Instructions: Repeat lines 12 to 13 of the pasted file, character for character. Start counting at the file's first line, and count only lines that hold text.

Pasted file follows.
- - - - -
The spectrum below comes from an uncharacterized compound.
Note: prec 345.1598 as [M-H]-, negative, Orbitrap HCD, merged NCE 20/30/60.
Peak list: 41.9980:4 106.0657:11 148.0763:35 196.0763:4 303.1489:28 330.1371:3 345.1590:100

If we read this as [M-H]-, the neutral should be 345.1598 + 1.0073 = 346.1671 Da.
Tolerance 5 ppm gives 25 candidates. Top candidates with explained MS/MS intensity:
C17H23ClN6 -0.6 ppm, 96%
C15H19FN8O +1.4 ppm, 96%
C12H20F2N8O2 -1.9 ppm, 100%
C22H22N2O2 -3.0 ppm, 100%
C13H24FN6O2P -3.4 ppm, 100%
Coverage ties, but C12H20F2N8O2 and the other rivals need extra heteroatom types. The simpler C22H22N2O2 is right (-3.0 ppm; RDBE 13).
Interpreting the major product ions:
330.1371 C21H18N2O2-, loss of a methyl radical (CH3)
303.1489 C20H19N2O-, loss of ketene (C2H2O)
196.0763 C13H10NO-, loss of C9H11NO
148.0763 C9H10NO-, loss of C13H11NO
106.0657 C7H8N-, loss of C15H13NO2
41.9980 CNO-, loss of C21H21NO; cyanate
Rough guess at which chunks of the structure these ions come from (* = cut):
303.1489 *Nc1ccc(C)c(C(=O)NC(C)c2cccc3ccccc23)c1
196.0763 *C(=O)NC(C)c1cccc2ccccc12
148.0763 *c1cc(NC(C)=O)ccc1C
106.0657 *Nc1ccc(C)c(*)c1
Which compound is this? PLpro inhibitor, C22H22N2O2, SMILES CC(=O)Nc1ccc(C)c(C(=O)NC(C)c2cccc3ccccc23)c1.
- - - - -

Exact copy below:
Interpreting the major product ions:
330.1371 C21H18N2O2-, loss of a methyl radical (CH3)